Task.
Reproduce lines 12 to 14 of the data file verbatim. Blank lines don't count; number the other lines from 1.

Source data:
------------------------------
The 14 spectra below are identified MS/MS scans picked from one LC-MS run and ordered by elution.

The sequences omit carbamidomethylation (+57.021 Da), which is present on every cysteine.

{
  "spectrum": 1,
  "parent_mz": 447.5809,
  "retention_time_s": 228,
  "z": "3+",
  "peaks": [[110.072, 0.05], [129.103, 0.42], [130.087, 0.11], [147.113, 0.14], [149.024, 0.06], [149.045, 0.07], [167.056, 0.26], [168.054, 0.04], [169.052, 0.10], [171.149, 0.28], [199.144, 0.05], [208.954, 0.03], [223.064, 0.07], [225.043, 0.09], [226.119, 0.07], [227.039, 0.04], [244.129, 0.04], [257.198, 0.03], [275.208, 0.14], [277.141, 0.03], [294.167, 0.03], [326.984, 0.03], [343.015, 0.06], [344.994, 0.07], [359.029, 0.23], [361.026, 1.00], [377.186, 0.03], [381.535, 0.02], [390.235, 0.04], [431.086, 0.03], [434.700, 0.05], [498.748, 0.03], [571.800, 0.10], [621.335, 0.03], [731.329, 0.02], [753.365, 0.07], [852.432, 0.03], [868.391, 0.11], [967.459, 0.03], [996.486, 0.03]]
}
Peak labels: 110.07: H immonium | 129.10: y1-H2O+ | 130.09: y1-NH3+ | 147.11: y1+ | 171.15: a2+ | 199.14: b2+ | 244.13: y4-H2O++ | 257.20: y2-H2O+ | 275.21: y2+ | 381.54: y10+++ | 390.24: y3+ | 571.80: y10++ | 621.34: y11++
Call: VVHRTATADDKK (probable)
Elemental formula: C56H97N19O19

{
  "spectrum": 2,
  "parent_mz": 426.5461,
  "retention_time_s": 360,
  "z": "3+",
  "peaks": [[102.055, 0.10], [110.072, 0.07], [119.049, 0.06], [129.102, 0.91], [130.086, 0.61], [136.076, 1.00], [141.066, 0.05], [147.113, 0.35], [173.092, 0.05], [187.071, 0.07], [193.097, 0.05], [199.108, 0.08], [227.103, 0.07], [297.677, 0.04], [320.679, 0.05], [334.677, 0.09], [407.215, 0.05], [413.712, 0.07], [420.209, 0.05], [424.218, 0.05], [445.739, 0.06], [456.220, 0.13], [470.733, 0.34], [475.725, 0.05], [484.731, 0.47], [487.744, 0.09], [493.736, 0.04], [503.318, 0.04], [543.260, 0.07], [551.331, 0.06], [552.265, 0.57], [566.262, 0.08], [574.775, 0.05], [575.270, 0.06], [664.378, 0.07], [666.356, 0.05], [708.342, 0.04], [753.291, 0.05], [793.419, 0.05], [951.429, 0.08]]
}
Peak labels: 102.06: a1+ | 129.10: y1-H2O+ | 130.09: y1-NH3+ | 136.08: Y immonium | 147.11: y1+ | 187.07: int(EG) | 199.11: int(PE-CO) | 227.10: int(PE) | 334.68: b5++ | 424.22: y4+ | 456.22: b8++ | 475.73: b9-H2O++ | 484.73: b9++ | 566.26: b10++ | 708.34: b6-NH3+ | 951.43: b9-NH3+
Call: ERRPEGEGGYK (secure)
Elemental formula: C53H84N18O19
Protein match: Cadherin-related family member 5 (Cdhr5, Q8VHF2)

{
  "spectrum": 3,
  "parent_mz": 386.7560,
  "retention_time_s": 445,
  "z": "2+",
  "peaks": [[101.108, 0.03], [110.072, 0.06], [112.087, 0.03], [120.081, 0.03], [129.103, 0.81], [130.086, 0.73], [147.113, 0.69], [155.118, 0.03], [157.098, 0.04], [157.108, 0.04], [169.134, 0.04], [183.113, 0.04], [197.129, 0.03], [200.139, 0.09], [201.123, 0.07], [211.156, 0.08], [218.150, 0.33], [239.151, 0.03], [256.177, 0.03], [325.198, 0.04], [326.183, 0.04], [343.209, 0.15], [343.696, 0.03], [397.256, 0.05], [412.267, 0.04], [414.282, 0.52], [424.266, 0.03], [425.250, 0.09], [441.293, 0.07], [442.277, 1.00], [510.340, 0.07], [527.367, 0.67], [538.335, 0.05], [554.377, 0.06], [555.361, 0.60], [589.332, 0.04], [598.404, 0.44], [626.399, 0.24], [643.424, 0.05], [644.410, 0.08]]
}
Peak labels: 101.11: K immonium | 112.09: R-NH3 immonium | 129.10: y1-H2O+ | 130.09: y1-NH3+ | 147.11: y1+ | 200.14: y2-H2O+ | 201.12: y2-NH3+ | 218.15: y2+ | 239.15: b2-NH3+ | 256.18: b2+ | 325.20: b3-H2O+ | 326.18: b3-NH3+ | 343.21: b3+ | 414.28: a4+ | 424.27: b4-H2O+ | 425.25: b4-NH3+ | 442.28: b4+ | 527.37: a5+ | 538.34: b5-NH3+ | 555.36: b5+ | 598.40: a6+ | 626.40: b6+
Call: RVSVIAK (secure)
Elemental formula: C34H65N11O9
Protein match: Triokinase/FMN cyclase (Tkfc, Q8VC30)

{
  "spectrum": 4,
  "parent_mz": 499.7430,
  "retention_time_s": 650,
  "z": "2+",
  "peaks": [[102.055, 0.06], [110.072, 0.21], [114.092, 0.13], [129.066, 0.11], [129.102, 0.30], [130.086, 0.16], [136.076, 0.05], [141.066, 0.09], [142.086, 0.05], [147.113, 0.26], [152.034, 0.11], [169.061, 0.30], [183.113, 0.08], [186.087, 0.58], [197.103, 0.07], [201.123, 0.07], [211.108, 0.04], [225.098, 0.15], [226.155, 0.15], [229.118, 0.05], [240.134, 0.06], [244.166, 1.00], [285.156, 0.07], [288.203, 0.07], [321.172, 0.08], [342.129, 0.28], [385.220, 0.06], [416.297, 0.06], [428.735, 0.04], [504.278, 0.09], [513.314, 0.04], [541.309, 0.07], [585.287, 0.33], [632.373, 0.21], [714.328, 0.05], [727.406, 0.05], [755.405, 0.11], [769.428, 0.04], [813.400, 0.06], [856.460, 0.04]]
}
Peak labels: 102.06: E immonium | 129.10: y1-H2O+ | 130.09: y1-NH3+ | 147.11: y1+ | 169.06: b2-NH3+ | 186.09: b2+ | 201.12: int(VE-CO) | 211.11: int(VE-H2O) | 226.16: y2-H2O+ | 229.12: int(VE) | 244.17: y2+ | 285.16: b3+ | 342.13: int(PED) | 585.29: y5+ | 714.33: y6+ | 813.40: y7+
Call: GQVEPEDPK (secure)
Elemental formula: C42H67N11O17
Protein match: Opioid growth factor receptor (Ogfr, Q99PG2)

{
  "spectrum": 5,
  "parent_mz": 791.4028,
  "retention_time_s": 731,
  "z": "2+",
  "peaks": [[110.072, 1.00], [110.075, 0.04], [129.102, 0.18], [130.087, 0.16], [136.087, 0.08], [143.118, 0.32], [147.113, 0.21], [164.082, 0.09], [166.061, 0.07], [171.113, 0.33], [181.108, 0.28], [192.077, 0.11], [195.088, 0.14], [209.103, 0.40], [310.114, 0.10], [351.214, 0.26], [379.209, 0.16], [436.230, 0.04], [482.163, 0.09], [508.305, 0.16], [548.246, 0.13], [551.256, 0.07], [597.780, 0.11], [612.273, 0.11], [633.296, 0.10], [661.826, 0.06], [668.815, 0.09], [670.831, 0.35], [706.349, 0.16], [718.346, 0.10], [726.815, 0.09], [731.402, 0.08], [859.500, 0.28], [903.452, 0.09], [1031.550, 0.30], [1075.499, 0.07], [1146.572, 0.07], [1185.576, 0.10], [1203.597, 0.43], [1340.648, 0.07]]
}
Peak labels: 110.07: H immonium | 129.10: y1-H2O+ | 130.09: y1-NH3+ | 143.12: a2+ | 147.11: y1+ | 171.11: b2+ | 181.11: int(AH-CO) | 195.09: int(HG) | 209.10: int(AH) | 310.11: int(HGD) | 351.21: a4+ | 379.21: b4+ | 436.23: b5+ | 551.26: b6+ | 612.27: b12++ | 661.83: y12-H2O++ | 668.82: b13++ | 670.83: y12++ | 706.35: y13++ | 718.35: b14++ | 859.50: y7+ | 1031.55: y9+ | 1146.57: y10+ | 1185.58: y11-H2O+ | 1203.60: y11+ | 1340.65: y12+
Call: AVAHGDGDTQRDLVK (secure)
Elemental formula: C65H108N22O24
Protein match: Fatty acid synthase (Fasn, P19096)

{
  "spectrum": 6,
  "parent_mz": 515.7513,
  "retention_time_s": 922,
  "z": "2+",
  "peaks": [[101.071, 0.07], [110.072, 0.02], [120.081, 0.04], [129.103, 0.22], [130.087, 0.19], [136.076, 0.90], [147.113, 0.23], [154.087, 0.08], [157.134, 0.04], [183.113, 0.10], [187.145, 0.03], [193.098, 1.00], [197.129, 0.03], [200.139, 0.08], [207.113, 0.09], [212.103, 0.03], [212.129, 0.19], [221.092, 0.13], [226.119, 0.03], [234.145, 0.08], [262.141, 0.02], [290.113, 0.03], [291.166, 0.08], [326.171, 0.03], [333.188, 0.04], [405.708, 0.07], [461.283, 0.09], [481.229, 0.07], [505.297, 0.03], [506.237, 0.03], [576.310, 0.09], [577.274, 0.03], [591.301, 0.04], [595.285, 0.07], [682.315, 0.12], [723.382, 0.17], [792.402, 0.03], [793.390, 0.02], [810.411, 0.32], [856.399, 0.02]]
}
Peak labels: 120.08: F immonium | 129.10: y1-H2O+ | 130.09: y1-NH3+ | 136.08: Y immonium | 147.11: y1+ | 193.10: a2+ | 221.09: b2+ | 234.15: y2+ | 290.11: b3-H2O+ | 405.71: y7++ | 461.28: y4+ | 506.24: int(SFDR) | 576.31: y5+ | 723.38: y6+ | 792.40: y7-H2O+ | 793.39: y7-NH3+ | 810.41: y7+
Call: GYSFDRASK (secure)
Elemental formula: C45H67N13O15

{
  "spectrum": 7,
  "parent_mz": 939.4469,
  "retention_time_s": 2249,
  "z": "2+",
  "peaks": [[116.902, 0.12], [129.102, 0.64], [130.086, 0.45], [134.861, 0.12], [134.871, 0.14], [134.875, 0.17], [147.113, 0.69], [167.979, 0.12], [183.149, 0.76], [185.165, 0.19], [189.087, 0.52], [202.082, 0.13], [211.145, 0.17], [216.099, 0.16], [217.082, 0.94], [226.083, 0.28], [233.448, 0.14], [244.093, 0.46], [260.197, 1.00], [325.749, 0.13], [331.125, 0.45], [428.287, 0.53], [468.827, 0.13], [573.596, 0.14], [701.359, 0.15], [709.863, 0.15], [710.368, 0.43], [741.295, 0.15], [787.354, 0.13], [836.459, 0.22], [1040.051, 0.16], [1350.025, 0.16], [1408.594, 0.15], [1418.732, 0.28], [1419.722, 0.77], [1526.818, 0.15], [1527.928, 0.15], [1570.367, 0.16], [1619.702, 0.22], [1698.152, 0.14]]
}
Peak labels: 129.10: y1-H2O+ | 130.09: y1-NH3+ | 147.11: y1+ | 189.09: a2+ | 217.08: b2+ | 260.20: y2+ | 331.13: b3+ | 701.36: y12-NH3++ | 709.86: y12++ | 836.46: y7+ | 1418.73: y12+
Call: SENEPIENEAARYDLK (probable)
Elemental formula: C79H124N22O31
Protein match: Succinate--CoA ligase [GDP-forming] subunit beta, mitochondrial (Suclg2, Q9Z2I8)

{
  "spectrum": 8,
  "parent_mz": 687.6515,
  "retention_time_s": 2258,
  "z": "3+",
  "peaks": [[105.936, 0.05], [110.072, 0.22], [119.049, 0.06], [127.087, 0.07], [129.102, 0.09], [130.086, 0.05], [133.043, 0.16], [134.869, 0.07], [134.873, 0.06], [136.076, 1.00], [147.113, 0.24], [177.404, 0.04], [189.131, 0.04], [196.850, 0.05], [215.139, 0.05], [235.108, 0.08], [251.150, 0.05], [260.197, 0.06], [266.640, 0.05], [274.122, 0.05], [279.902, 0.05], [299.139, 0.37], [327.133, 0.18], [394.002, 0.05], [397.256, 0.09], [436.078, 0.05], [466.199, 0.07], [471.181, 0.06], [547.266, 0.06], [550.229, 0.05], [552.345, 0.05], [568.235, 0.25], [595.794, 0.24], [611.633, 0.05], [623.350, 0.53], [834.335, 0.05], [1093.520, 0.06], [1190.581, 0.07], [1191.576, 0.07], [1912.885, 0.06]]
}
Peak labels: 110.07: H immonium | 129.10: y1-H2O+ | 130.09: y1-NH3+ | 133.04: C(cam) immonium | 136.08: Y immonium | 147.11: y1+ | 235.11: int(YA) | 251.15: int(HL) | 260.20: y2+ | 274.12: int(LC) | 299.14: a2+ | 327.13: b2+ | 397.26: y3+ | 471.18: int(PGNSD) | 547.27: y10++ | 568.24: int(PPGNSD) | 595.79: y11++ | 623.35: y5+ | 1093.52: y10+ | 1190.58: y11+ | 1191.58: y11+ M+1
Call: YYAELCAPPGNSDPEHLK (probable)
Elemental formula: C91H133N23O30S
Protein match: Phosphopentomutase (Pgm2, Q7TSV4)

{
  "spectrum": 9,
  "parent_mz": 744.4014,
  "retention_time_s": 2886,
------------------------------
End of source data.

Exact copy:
Elemental formula: C56H97N19O19

{
  "spectrum": 2,